Some samples with little to no crystalline silica were highly reactive, indicating contaminant phases may control the in vitro response in those samples. The presence of calcite could explain the high reactivity of Spanish (calcite-rich) unprocessed samples: Aladdin et al.  have shown exposure to calcite alone caused significant cytotoxic effects in human epithelial cells and inflammation in mice, and Diler and Ergene  showed that micronuclei and nuclei abnormalities were more common in calcite factory workers than control groups. However, as the calcite standard was non-reactive in both the haemolysis and alamarBlue® assays, it is unlikely that calcite content is solely responsible for the different reactivity of Spanish unprocessed and flux-calcined DE. The presence of clays may also have an effect, as some clays have been shown to be more haemolytic than crystalline silica [59, 60]. However, the lack of clay in processed DE samples and the low reactivity of French, unprocessed samples, suggests that clay minerals are not the cause of DE induced toxicity.
Iron has been hypothesised as a source for free radical generation in DE , and was measured in quantities of up to 4 wt.% here and, therefore, could be contributing to the potential toxicity. Bulk iron content did not correlate with either haemolysis or cytotoxicity (Additional file 1); however, further work would be required to determine the co-ordination of iron and its potential to produce free radicals. Calcined samples all contained iron-rich phases but had variable toxicity, suggesting total Fe does not control the reactivity of these samples. Also, previous studies have shown ferric and ferrous oxides to have low cytotoxicity , although exposure to ultrafine iron oxide particles has been shown to lead to oxidative stress and a pro-inflammatory response in rats [62, 63]. Soluble iron oxide has also been shown to be cytotoxic to human mesothelioma MSTO-211H cells . However, as soluble components of the DE were non-cytotoxic (see Additional file 1), this is unlikely to be the case here.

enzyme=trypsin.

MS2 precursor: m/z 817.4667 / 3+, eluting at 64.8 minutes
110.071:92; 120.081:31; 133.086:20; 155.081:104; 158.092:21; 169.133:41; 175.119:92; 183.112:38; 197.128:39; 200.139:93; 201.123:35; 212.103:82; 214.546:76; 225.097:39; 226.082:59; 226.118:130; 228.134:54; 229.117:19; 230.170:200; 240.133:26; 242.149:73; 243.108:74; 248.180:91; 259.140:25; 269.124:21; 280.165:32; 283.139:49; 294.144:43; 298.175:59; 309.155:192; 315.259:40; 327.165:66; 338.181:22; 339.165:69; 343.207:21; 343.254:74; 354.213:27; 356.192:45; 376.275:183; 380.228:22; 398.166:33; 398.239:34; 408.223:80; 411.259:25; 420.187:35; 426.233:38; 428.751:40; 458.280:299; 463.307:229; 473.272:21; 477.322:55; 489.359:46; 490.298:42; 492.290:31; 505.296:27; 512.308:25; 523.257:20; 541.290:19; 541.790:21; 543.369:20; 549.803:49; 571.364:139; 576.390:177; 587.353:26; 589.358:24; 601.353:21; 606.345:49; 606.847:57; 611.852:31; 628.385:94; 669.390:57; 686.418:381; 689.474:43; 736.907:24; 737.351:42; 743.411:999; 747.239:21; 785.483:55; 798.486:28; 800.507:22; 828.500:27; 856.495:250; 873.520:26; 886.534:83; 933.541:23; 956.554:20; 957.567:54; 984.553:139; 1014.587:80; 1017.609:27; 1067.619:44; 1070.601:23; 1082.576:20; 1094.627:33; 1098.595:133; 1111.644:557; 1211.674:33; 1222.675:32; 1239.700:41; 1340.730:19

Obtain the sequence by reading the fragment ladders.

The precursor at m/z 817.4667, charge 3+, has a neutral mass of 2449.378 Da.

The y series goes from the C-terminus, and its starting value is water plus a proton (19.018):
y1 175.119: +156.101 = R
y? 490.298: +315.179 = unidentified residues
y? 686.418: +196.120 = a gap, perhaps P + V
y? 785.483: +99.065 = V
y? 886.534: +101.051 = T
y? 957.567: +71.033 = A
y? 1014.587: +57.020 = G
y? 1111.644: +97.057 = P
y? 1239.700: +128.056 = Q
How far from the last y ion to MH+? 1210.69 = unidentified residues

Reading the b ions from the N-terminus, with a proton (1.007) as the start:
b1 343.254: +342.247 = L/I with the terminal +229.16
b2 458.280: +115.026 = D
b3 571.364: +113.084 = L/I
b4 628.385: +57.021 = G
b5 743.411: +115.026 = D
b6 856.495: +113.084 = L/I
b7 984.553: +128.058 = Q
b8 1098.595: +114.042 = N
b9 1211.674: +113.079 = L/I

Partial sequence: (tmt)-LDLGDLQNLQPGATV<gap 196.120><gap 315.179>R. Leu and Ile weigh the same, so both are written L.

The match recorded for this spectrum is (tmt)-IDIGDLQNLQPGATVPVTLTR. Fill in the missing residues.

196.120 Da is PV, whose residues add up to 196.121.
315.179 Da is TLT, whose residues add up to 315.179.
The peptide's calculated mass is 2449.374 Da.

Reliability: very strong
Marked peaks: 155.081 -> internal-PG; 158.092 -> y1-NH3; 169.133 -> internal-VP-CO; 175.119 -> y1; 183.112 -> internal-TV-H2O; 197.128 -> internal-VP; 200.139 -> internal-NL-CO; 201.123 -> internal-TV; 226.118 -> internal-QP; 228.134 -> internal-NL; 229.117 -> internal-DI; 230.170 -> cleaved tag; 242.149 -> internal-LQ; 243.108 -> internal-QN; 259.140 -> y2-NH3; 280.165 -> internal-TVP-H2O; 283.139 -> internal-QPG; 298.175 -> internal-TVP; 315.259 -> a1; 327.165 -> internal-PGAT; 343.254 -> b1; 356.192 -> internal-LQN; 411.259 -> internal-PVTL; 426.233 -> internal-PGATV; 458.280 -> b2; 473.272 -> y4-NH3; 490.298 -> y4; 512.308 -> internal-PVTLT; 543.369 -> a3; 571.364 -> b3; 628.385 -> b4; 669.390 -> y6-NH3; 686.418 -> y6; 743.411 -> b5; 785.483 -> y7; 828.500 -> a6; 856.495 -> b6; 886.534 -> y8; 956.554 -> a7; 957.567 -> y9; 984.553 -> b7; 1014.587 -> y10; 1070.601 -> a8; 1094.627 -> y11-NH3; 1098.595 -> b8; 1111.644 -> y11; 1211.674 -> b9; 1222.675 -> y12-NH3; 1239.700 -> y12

Amorphous silica is generally perceived as less toxic than crystalline silica  but can be reactive in vitro [65, 66]. The ability of amorphous, unprocessed DE to elicit a haemolytic or cytotoxic response, or induce abnormal nuclei growth in vitro [24, 25, 29], and cause fibrosis in vivo , has also previously been demonstrated. Unprocessed samples from Spain, the most haemolytic of all samples, were predominantly amorphous. The cytotoxic (DE_20, DE_22 and DE_24) and haemolytic (DE_22) calcined samples also contained a substantial amount of amorphous material. It is possible that the amorphous phases of these samples are linked to their reactivity, as certain vitreous silicas have been shown to be more haemolytic than quartz . However, the lack of haemolysis caused by French, unprocessed samples, which were also predominantly amorphous, means that amorphous material is unlikely the predominant control on the observed reactivity. The high levels of impurities in processed amorphous material (Fig. 2) may also play a role in its biological reactivity at the surface of the particle, but further work is needed to determine this.
Therefore, although the mineralogical and chemical compositions are likely to play a role in DE toxicity, no definitive link can be made between individual characteristics considered here and the potential toxicity measured in this study.
Surface area has been related to pro-inflammatory responses [67, 68], and the surface area of processed DE may be a key factor controlling toxicity. Correlations between bulk surface area of processed samples (calcined and flux-calcined) and haemolysis or cell viability were observed (Fig. 10). In flux-calcined samples, up to 27 % of particles were >10 μm (Table 2), which may account for their low surface area (Table 1) and, accordingly, their low reactivity. However, the variable particle size distributions of unprocessed and calcined DE could not be correlated to their toxic potential (Additional file 1), and the correlation between surface area and reactivity could not be extended to unprocessed samples. This suggests that other parameters are responsible for their observed toxicity.